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Fate and Fairytales: the music of Wilhelm Grosz and Zikmund Schul

Clothworkers Centenary Concert Hall, University of Leeds

Kate Rotheroe (Soprano), Rhian Hughes (Flute)
Ian Buckle (Piano), The Cassia Quartet

A concert of chamber works by two composers in very different conditions of exile, Grosz and Schul, and a world premiere of a work for harp by Gideon Klein, composed when he was 15.


Hilda Miller

Image by Hilda Miller

Wilhelm Grosz (1894-1939) traversed many genres, integrating jazz and cabaret into his serious concert music. Born in Vienna, Grosz moved to Berlin in 1927, taking up a post as artistic manager of Ultraphon recording company. In 1933, he escaped back to Vienna with his wife, stepson and three-year-old daughter, before moving to London and finally New York. Grosz’s concert material has remained largely untouched – ignored post-war, when avant-garde atonality was at the forefront of concert music, only briefly explored in Decca’s “Entartete Musik” series.  The works presented today reflect Grosz’s interest in writing for children, no doubt inspired by the birth of his daughter Eva.

Little is known about the early life of Zigmunt Schul (1916-1944). Together with his father, he fled from Kassel to Prague in October 1933, taking up lessons with Alois Hába, and researching the music of the private prayer room (shtibl) of the Lieben family. In 1941, Schul was sent to Terezín, where he befriended Viktor Ullmann, who acted as his mentor. Schul continued to write music in the ghetto, but died of tuberculosis in June 1944. His works reflect a preoccupation with Jewish subject matter, combined with a modernist aesthetic and interest in microtonality.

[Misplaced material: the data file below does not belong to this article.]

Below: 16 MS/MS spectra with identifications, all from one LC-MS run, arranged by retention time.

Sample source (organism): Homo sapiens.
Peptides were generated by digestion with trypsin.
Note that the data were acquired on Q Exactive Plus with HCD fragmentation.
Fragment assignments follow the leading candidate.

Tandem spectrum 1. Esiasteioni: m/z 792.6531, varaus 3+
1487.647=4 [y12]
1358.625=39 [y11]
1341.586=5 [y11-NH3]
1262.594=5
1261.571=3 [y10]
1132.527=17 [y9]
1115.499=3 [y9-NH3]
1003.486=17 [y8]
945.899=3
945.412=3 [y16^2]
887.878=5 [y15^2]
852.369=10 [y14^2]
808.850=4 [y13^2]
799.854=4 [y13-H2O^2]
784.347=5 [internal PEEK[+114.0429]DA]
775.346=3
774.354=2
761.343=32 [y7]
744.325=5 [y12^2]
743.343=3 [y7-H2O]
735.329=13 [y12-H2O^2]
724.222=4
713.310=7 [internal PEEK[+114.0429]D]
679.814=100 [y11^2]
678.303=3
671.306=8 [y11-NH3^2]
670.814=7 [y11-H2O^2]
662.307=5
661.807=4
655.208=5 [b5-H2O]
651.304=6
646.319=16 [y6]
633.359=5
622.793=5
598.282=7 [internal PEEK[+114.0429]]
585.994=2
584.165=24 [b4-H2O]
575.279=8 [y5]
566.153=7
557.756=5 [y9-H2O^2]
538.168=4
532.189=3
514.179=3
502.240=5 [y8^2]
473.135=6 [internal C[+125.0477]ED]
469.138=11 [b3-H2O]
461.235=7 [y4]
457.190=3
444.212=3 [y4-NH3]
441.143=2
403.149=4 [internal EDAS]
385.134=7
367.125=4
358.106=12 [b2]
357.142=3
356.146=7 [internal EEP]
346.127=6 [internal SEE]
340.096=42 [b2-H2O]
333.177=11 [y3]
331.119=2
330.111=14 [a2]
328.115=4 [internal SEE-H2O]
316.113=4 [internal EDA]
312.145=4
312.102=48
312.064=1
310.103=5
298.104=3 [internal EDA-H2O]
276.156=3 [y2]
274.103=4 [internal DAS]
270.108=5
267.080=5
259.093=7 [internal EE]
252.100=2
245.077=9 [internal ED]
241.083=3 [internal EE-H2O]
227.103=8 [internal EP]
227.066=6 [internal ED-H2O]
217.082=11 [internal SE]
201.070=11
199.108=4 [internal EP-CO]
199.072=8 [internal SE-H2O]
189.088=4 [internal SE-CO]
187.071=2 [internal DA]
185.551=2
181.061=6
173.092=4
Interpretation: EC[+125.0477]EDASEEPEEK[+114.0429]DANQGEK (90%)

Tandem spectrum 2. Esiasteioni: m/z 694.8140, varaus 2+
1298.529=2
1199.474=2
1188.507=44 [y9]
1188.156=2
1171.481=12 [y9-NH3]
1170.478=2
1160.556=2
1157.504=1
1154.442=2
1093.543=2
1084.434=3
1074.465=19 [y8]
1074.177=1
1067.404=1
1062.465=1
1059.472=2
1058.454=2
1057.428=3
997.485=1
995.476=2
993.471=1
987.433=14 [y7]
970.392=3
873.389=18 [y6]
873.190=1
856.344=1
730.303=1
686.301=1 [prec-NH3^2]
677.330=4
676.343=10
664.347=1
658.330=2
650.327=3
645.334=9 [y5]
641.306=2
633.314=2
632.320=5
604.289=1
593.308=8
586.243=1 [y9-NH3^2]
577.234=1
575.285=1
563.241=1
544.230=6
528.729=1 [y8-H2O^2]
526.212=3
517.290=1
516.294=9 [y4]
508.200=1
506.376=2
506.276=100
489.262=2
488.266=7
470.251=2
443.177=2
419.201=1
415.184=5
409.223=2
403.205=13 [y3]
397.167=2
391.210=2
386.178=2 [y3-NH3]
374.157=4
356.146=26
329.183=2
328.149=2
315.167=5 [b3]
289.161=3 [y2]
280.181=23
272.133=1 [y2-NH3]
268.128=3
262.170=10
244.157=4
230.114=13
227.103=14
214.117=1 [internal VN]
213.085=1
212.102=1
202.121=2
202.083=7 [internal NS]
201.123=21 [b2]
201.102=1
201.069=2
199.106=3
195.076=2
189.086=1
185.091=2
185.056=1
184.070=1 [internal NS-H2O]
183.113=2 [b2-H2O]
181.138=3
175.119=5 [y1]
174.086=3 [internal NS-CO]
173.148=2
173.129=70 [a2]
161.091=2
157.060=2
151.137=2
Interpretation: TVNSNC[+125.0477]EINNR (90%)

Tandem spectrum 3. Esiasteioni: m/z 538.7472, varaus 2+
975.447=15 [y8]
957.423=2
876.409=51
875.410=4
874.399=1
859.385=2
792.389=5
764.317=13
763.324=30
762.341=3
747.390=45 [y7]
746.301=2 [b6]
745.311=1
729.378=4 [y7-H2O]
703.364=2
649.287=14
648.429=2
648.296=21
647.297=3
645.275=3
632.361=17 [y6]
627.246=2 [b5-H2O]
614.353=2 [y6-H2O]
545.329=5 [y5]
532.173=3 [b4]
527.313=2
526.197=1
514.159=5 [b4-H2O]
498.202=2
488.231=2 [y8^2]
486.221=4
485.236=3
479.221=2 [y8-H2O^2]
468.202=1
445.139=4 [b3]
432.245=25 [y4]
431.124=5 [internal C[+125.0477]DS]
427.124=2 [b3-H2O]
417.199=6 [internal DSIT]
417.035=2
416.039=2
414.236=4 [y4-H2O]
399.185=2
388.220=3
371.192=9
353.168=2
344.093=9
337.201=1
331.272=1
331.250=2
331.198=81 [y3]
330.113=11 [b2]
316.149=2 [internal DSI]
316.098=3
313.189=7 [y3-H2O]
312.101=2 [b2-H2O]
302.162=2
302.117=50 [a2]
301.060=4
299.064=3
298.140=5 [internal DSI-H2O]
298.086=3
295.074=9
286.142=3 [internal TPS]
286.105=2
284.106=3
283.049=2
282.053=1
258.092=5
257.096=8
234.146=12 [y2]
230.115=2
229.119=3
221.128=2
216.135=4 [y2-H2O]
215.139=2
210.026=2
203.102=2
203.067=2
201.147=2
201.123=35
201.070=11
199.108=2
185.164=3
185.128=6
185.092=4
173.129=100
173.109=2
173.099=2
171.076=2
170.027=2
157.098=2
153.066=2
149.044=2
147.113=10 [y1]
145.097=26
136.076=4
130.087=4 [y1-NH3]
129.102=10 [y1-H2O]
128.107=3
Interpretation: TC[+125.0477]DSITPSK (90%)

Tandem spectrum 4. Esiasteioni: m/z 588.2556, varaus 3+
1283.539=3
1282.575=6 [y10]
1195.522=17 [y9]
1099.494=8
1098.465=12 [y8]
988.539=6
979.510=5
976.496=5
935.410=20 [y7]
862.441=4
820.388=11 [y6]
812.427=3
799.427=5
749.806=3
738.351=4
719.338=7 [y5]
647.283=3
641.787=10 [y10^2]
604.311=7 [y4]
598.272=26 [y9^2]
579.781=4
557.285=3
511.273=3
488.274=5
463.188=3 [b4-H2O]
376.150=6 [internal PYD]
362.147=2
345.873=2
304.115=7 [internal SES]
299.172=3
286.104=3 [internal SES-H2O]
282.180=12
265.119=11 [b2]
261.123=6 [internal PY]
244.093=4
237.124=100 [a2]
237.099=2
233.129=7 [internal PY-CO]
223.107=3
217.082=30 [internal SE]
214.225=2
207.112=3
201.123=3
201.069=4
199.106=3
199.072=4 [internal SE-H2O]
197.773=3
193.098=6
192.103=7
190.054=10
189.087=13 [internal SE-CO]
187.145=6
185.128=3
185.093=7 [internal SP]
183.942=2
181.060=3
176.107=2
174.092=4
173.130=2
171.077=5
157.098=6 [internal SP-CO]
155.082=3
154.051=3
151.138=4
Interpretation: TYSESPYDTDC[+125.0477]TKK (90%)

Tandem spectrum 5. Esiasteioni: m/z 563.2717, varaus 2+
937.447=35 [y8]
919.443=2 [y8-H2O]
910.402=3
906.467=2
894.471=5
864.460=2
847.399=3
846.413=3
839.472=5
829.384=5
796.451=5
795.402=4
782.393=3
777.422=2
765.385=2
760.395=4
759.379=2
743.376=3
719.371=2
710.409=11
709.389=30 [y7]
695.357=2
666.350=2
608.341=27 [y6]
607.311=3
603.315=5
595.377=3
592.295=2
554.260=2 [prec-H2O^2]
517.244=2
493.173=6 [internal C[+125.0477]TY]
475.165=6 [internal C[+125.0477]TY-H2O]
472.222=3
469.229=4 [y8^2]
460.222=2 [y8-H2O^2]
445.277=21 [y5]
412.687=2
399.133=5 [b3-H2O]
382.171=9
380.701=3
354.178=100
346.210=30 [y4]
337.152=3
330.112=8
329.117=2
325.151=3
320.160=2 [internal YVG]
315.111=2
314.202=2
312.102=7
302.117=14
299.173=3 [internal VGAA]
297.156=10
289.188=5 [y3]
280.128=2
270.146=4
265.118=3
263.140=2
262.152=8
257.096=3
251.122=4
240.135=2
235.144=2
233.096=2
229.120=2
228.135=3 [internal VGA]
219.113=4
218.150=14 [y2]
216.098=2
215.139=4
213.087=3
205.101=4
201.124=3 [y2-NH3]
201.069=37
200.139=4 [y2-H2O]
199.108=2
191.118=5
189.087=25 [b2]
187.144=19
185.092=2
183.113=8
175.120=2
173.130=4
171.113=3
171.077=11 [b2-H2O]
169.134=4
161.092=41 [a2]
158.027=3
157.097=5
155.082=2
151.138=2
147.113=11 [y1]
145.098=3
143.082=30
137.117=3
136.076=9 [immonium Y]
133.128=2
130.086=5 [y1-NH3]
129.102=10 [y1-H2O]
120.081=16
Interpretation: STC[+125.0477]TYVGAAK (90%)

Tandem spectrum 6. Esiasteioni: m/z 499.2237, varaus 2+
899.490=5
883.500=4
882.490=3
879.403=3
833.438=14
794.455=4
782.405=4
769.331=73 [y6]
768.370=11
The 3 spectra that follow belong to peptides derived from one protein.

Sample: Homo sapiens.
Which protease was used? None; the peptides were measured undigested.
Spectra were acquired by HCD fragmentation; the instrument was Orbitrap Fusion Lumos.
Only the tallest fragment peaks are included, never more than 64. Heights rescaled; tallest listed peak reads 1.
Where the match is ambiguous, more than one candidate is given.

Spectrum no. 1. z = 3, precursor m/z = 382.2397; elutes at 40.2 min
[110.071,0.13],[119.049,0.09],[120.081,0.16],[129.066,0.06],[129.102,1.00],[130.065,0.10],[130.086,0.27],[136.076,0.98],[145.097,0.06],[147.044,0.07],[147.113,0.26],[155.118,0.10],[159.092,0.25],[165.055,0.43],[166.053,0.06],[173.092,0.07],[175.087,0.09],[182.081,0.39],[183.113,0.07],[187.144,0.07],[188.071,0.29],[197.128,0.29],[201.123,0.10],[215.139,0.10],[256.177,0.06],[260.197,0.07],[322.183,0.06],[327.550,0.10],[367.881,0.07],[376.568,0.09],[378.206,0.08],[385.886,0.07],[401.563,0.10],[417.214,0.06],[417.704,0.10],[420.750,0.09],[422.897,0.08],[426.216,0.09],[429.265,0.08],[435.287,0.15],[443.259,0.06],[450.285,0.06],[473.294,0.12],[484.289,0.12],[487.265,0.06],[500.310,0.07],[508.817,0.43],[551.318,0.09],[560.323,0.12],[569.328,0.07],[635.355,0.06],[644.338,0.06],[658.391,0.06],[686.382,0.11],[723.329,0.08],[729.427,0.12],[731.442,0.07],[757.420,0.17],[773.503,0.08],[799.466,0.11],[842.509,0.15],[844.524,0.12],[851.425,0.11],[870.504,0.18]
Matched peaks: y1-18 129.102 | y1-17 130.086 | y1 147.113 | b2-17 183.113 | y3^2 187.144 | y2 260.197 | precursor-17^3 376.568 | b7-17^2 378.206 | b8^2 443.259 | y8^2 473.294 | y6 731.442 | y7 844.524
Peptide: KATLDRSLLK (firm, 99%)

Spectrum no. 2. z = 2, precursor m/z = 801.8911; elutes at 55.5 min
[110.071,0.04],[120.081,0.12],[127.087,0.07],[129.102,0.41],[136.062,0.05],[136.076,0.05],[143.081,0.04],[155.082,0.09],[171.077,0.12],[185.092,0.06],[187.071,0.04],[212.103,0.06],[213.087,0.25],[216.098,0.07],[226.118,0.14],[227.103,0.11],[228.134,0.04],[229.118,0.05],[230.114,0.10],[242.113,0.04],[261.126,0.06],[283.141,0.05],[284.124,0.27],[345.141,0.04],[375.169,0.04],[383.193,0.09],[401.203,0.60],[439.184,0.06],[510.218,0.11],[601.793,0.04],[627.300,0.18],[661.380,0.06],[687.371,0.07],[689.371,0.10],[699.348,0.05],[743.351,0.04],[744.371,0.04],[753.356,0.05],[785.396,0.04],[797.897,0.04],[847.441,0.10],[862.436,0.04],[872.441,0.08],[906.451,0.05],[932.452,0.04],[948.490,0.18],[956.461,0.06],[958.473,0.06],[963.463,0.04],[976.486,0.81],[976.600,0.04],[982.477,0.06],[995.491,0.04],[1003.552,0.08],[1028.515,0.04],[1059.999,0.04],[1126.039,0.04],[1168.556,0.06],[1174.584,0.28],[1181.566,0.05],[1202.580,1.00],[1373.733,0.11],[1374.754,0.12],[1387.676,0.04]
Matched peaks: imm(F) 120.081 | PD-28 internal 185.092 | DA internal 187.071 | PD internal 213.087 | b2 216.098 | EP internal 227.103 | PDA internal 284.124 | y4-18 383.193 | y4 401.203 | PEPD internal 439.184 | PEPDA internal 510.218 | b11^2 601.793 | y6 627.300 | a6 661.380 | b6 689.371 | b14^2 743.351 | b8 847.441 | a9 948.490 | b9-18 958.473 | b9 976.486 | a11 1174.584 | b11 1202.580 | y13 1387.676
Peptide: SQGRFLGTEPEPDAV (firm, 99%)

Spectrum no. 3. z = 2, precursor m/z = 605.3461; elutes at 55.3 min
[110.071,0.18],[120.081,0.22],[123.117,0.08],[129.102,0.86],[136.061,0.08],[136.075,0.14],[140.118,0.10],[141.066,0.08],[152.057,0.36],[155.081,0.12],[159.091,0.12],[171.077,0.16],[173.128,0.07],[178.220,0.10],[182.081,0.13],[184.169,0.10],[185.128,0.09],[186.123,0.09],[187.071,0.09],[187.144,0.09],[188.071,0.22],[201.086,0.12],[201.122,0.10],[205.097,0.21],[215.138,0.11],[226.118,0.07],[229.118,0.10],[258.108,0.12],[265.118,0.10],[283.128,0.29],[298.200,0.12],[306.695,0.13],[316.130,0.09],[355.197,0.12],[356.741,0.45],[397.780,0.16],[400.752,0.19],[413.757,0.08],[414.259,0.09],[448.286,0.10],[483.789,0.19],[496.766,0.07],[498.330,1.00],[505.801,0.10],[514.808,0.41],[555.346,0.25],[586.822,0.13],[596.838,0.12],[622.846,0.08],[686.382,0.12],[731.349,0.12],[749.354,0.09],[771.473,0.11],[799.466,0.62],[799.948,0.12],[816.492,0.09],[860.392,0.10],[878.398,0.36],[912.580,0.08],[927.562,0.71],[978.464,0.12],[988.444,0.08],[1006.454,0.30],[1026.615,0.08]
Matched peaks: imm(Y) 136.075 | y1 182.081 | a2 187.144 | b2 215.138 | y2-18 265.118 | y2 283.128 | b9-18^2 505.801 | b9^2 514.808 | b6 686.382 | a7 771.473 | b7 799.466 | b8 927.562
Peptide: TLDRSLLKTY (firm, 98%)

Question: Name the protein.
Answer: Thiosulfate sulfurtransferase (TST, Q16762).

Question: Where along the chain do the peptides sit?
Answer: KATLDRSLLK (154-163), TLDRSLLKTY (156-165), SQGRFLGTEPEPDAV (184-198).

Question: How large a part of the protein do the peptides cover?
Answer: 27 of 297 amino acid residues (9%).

Among numerous sketches and unfinished pieces by Prague-based composer and pianist Gideon Klein, are the Four Small Harp Pieces dating from 1935 when the composer was 15. They were written for Klein’s friend, the harpist Marie Grünfeld. Only the first piece is in fair copy, and today’s performance is its world premiere. Klein was transported to Terezin in 1941, and was later murdered in an Auschwitz sub-camp.

Zrzavy, arr. Schul: V’liyrushalayim (String quartet & voice)
Schul: Dunkle Klange (Schiksal) for Alto, Flute, Viola & Cello
Schul: Zaddik for Violin, viola and cello
Schul: Uv’tseil Knofecho for String quartet
Schul: Chassidische Tänze for violin & viola
Klein: Movement for Harp (world premiere)
Grosz: Kleine Sonate for piano solo
Grosz: Vom Morgen bis zum Abend (7 short songs, piano & voice)
Grosz: Neue Kinderlieder (4 songs, piano & voice)
Grosz: Fairytales (String quartet, flute, harp, voice)
Encore: Grosz, The Woodward Lullaby (piano & voice)

Pre-concert talk
12:30pm: Performing the Jewish Archive researcher Dr Joseph Toltz (Sydney Conservatorium of Music) explores the lives and music of Wilhelm Grosz and Zikmund Schul.

Admission free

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